Below is an analysis of the year-over-year Black Friday promotions of several retailers as noted by Canaccord:

Nike Inc. (No. 27): Similar promotion to last year (25% off clearance) but fewer SKUs on sale. For example, there were 310 types of men’s shoes on clearance this year vs. 417 last year and 128 lifestyle items on clearance vs. 231 last year.

The North Face (owned by VF Brands, No. 784): Similar level of promotion on brand website as compared with last year (up to 25% off) but 26% fewer SKUs on sale, 222 vs. 302 on Black Friday 2017.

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Finish Line Inc. (No. 101): Similar promotion to last year (20% off orders $99 and over).

Uggs (Owned by Deckers Brands, No. 169): Similar level of promotions on company website as last year (20%-30% off).

Aritzia (No. 566): Up to 50% off everything; 50% – 60% off: 0 for 2018 vs. 276 items last year; 30% – 50% off: 406 vs. 426 items last year; 20% – 30% off: 473 vs. 309 items last year. Up to 20% off 1,367 SKUs vs. 1,365 items last year.

Steve Madden (No. 612): Lower level of promotions with 20% off on company website vs. 30% last year.

Columbia Sportswear Co. (No.158): Similar level of promotion (up to 50% off) compared to last year on company website.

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Lululemon Athletica Inc. (No. 90): Free shipping and free returns (same as last year). Slightly higher number of women’s SKUs on sale (225 vs. 203 last year).

Roots of Canada: Similar level of promotion (30% off) vs. last year on company website.

DSW Inc. (No. 153): Similar level of promotions to last year (20% off).

Under Armour (No. 33): Similar level of promotions on company website (40% off Black Friday exclusives).

Michael Kors Holdings Ltd. (No. 295): Higher level of promotions on company website (up to 60% off markdowns vs. up to 25% off last year) Higher number of handbags on sale on company website (286) vs. last year (210).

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Overall web discounts by merchandise category on Cyber Monday

The discounts for televisions and computers were comparable to last year’s with computers being slightly more discounted (18% vs 14% on Cyber Monday in 2018 and 2017, respectively), and TVs slightly less discounted (19% vs 21% on Cyber Monday 2018 and 2017, respectively). Adobe uses prices from the month prior as the comparison base, so in Cyber Monday’s case, average prices of products across categories in October. Adobe’s data is based on an analysis of more than 1 trillion visits to retail sites over the last 12 months. Adobe Analytics measures transactions from 80 of the top 100 U.S. online retailers. The interesting category this year is toys, Adobe says. That category saw much steeper discounts this year at 31% compared to last year’s 19% on Cyber Monday. One driver might be retailers battling for the void created by Toys “R” Us. They’re trying to capture that market share by enticing consumers with great deals, Adobe says.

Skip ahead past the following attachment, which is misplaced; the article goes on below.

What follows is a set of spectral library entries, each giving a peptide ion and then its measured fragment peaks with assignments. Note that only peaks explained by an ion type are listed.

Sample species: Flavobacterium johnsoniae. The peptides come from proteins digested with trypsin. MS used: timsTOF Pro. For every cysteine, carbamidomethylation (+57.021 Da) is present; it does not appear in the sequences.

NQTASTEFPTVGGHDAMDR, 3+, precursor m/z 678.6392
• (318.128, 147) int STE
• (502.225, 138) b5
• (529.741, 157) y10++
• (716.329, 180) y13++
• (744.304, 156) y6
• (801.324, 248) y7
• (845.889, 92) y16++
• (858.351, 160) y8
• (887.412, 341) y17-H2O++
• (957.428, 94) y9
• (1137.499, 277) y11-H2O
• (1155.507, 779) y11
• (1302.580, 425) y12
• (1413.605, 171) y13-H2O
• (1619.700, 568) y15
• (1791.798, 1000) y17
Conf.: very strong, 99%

Help for shopping procrastinators

While The Cyber 5 holiday season kick-off is a key period for analyzing the size of promotions retailers are putting out over the holidays, many consumers don’t fully cross everyone off their gift lists that early in the season. In fact, after record-breaking Black Friday and Cyber Monday spending, nearly 60% of U.S. adults had made only half or less of their holiday purchases as of Nov. 27, according to an exclusive survey of 1,002 adults for Internet Retailer conducted by Toluna. In fact 22% had not even started shopping as of Nov. 27.

For consumers with ample shopping to do still, services from vendors like Shopbrain aim to help consumers find the best deals. Last month Shopbrain launched a browser extension that searches the prices of more than one billion products across more than 10,000 retailers, merchants, and search engines, including Amazon, Best Buy, Home Depot, Walmart, Target and Google Shopping, to help shoppers find the best deals.

In a test of the tool, Internet Retailer added the Shopbrain extension and searched Walmart.com for a Dyson V6 Animal cordless vacuum. The Walmart marketplace returned a lowest price of $333.98 from marketplace seller EZ Tech. After searching its network of websites, Shopbrain found the vacuum available at a few retailers for much less via Google Shopping results—including Dyson’s direct e-commerce site—which was selling the vacuum for $240. (Both Dyson and the Walmart marketplace offered free delivery).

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For more on how the holiday season is progressing, listen to the replay of Internet Retailer’s Cyber Five Insights: What We Learned From Thanksgiving to Cyber Monday webinar.